Alright everyone, just about a week away from Evergreen! We’ve spent a lot of our time volunteering to get things ready, from helping the science committee organize the schedule, to setting up the abstract platform and abstract book for printing. We’re almost there!
For August, we’re slowing down our pace of Capsid & Tail so we can focus on helping out with Evergreen and making sure everything goes right.
We’re also calling out to all PhD students, postdocs, and professors to write about your phage-related research in Capsid! It’s a great way to share with the phage community what you’re doing, and get you collaborators, postdoc positions (or even postdocs!): here’s how to do it!
Here’s what we wrote this month:
by Jessica Sacher
In this issue, Jessica described the process of setting up Phage Australia as a personalized phage therapy service. Here, she detailed the steps involved in the end-to-end process of treating a patient, from diagnostics to formulation to quality control. Jessica emphasized the challenges of running a phage therapy service and the importance of understanding patient needs, and hopes that sharing her experience will help others building a phage therapy center or any service that relies on biological manufacturing and/or multidisciplinary teams that span the lab and the clinic.
by Jan Zheng
In this issue, I discussed the need for an easy way to look up information about phages, including what we know about a specific phage, where it came from, and what’s been done with it. I also discussed the need for a biobank data platform for coordinating and sharing phages, and presenting phage data much like a Material Safety Data Sheet. This platform would help us establish provenance for phages, track their history, and assist in making phages auditable, shareable, and collaborative. This is also my topic for Evergreen — if you’re interested in this topic, come to my poster and demo session!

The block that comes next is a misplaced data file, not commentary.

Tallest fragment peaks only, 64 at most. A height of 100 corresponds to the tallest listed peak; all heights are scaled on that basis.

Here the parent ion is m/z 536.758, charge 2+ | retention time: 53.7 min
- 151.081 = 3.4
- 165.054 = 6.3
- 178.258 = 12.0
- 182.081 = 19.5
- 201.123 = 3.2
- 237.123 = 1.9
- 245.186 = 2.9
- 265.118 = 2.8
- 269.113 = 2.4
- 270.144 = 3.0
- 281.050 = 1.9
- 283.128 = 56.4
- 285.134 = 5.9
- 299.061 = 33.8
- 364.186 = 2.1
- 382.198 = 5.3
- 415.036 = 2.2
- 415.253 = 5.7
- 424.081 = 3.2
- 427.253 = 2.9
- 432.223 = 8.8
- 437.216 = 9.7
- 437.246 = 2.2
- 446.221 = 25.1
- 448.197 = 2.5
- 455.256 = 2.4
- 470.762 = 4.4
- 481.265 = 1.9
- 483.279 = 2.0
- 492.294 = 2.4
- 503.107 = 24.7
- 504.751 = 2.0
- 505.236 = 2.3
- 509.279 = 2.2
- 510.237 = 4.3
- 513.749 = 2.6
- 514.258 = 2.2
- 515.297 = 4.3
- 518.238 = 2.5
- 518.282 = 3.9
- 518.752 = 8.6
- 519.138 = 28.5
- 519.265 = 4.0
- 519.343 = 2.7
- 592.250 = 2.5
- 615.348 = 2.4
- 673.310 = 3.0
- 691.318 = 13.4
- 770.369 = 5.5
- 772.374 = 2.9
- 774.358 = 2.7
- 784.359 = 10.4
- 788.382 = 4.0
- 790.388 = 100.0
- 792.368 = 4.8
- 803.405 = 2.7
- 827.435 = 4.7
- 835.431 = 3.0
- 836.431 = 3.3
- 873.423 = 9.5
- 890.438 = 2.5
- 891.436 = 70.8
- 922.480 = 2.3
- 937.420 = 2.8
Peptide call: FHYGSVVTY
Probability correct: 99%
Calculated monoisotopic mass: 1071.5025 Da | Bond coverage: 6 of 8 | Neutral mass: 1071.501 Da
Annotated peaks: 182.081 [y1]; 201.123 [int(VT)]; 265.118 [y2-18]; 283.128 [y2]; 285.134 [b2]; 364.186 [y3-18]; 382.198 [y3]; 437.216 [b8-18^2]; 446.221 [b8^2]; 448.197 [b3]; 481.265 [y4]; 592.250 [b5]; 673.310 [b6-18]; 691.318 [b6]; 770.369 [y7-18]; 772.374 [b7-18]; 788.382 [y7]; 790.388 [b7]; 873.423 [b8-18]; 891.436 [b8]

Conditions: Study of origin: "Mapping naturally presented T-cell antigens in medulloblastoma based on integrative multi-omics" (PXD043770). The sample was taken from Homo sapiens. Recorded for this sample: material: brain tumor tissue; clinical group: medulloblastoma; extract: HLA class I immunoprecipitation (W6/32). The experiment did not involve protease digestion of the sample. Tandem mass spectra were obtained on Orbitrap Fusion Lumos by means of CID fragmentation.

by Amanda Burkardt
In this article, Amanda Burkardt, CEO of PHIOGEN, discusses the urgent need to find next-generation antibacterial solutions to overcome the colossal hurdle of antimicrobial resistance (AMR) which is projected to cause more than 10 million deaths by 2050. She introduces PHIOGEN, a biotech startup that has developed a business model that is economically scalable, investable, and bridges regulatory pathways. She explains the company’s technology platform that produces therapeutics which address the scientific and biologic challenges bacterial pathogens use to undermine traditional medicines. By leveraging the learnings of the Emergency Investigational New Drug (EIND) cases treated by TAILOR Labs, PHIOGEN has built a world-first technology platform that mobilizes the natural power of bacteriophages to tackle the myriad of problems bacteria use to undermine medicine, including resistance. Amanda explains the PHIOGEN technology platform, which allows products to be de-risked, reducing the need for unnecessary trials and improving clinical outcomes.
This year at Evergreen we’ll have a whole bunch of bioinformatics workshops. We’ll have the Galaxy workshop back by popular demand, so here’s a recap written by Jessica about what it is, and what it can do: Using Galaxy for phage genome annotation.